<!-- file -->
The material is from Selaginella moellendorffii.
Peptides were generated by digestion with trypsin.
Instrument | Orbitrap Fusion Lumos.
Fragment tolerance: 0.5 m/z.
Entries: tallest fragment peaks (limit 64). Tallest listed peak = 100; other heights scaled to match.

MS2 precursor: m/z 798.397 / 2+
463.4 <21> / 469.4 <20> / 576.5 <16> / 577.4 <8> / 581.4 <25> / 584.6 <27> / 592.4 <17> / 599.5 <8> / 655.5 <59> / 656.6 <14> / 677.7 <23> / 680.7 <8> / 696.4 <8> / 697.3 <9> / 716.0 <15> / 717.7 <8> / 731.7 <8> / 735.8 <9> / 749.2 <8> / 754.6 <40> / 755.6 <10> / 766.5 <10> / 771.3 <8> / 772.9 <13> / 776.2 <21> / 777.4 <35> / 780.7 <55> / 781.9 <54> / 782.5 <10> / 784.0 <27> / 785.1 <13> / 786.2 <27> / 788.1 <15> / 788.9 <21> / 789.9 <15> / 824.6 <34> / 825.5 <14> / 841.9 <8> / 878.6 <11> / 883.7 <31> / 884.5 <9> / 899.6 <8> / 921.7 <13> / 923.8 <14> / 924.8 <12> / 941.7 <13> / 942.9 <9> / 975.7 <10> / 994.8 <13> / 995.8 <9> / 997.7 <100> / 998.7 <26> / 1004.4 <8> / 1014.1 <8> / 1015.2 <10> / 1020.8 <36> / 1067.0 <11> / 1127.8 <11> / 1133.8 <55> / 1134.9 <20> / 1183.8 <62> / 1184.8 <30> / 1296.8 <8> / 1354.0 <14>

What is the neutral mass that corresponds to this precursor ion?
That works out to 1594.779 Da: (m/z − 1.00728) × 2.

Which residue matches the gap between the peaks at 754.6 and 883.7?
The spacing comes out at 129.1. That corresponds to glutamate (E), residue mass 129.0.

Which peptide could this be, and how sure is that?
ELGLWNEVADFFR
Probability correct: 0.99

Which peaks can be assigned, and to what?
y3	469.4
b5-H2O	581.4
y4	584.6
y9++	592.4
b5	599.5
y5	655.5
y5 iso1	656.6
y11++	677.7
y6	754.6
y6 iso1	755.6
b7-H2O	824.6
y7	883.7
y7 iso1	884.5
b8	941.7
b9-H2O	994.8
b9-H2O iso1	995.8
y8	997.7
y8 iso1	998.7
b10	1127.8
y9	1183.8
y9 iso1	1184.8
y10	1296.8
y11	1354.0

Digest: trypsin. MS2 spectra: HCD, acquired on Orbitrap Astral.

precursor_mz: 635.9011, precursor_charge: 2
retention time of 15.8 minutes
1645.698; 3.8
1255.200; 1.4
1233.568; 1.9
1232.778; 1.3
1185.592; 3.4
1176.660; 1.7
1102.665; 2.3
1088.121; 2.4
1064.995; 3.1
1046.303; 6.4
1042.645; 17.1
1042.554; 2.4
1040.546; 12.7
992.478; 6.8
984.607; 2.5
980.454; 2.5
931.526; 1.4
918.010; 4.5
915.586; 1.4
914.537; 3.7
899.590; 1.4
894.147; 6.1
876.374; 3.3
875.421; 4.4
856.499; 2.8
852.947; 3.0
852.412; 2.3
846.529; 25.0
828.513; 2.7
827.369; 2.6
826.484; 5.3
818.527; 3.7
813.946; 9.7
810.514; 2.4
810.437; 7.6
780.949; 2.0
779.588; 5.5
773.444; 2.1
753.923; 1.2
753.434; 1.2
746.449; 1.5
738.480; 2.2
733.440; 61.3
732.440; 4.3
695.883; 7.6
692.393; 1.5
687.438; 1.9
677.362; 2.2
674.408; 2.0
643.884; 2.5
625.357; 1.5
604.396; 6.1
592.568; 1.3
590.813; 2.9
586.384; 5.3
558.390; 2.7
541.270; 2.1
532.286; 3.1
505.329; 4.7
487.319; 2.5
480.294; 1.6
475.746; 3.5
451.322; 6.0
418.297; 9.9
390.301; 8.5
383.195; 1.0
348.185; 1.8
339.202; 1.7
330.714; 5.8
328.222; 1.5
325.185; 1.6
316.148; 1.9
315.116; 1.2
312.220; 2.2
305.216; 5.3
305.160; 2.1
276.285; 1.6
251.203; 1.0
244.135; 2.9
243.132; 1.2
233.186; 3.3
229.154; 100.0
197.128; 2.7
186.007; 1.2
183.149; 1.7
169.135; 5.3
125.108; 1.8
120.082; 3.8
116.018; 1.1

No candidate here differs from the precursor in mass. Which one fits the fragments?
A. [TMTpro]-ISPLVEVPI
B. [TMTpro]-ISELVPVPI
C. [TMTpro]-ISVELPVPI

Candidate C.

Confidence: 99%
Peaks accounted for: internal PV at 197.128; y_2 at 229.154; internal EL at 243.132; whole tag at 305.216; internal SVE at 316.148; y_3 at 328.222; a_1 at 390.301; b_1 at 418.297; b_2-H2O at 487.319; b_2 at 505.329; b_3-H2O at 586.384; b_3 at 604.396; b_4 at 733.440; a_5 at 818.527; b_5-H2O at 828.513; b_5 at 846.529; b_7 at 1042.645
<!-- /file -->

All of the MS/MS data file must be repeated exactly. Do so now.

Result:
The material is from Selaginella moellendorffii.
Peptides were generated by digestion with trypsin.
Instrument | Orbitrap Fusion Lumos.
Fragment tolerance: 0.5 m/z.
Entries: tallest fragment peaks (limit 64). Tallest listed peak = 100; other heights scaled to match.

MS2 precursor: m/z 798.397 / 2+
463.4 <21> / 469.4 <20> / 576.5 <16> / 577.4 <8> / 581.4 <25> / 584.6 <27> / 592.4 <17> / 599.5 <8> / 655.5 <59> / 656.6 <14> / 677.7 <23> / 680.7 <8> / 696.4 <8> / 697.3 <9> / 716.0 <15> / 717.7 <8> / 731.7 <8> / 735.8 <9> / 749.2 <8> / 754.6 <40> / 755.6 <10> / 766.5 <10> / 771.3 <8> / 772.9 <13> / 776.2 <21> / 777.4 <35> / 780.7 <55> / 781.9 <54> / 782.5 <10> / 784.0 <27> / 785.1 <13> / 786.2 <27> / 788.1 <15> / 788.9 <21> / 789.9 <15> / 824.6 <34> / 825.5 <14> / 841.9 <8> / 878.6 <11> / 883.7 <31> / 884.5 <9> / 899.6 <8> / 921.7 <13> / 923.8 <14> / 924.8 <12> / 941.7 <13> / 942.9 <9> / 975.7 <10> / 994.8 <13> / 995.8 <9> / 997.7 <100> / 998.7 <26> / 1004.4 <8> / 1014.1 <8> / 1015.2 <10> / 1020.8 <36> / 1067.0 <11> / 1127.8 <11> / 1133.8 <55> / 1134.9 <20> / 1183.8 <62> / 1184.8 <30> / 1296.8 <8> / 1354.0 <14>

What is the neutral mass that corresponds to this precursor ion?
That works out to 1594.779 Da: (m/z − 1.00728) × 2.

Which residue matches the gap between the peaks at 754.6 and 883.7?
The spacing comes out at 129.1. That corresponds to glutamate (E), residue mass 129.0.

Which peptide could this be, and how sure is that?
ELGLWNEVADFFR
Probability correct: 0.99

Which peaks can be assigned, and to what?
y3	469.4
b5-H2O	581.4
y4	584.6
y9++	592.4
b5	599.5
y5	655.5
y5 iso1	656.6
y11++	677.7
y6	754.6
y6 iso1	755.6
b7-H2O	824.6
y7	883.7
y7 iso1	884.5
b8	941.7
b9-H2O	994.8
b9-H2O iso1	995.8
y8	997.7
y8 iso1	998.7
b10	1127.8
y9	1183.8
y9 iso1	1184.8
y10	1296.8
y11	1354.0

Digest: trypsin. MS2 spectra: HCD, acquired on Orbitrap Astral.

precursor_mz: 635.9011, precursor_charge: 2
retention time of 15.8 minutes
1645.698; 3.8
1255.200; 1.4
1233.568; 1.9
1232.778; 1.3
1185.592; 3.4
1176.660; 1.7
1102.665; 2.3
1088.121; 2.4
1064.995; 3.1
1046.303; 6.4
1042.645; 17.1
1042.554; 2.4
1040.546; 12.7
992.478; 6.8
984.607; 2.5
980.454; 2.5
931.526; 1.4
918.010; 4.5
915.586; 1.4
914.537; 3.7
899.590; 1.4
894.147; 6.1
876.374; 3.3
875.421; 4.4
856.499; 2.8
852.947; 3.0
852.412; 2.3
846.529; 25.0
828.513; 2.7
827.369; 2.6
826.484; 5.3
818.527; 3.7
813.946; 9.7
810.514; 2.4
810.437; 7.6
780.949; 2.0
779.588; 5.5
773.444; 2.1
753.923; 1.2
753.434; 1.2
746.449; 1.5
738.480; 2.2
733.440; 61.3
732.440; 4.3
695.883; 7.6
692.393; 1.5
687.438; 1.9
677.362; 2.2
674.408; 2.0
643.884; 2.5
625.357; 1.5
604.396; 6.1
592.568; 1.3
590.813; 2.9
586.384; 5.3
558.390; 2.7
541.270; 2.1
532.286; 3.1
505.329; 4.7
487.319; 2.5
480.294; 1.6
475.746; 3.5
451.322; 6.0
418.297; 9.9
390.301; 8.5
383.195; 1.0
348.185; 1.8
339.202; 1.7
330.714; 5.8
328.222; 1.5
325.185; 1.6
316.148; 1.9
315.116; 1.2
312.220; 2.2
305.216; 5.3
305.160; 2.1
276.285; 1.6
251.203; 1.0
244.135; 2.9
243.132; 1.2
233.186; 3.3
229.154; 100.0
197.128; 2.7
186.007; 1.2
183.149; 1.7
169.135; 5.3
125.108; 1.8
120.082; 3.8
116.018; 1.1

No candidate here differs from the precursor in mass. Which one fits the fragments?
A. [TMTpro]-ISPLVEVPI
B. [TMTpro]-ISELVPVPI
C. [TMTpro]-ISVELPVPI

Candidate C.

Confidence: 99%
Peaks accounted for: internal PV at 197.128; y_2 at 229.154; internal EL at 243.132; whole tag at 305.216; internal SVE at 316.148; y_3 at 328.222; a_1 at 390.301; b_1 at 418.297; b_2-H2O at 487.319; b_2 at 505.329; b_3-H2O at 586.384; b_3 at 604.396; b_4 at 733.440; a_5 at 818.527; b_5-H2O at 828.513; b_5 at 846.529; b_7 at 1042.645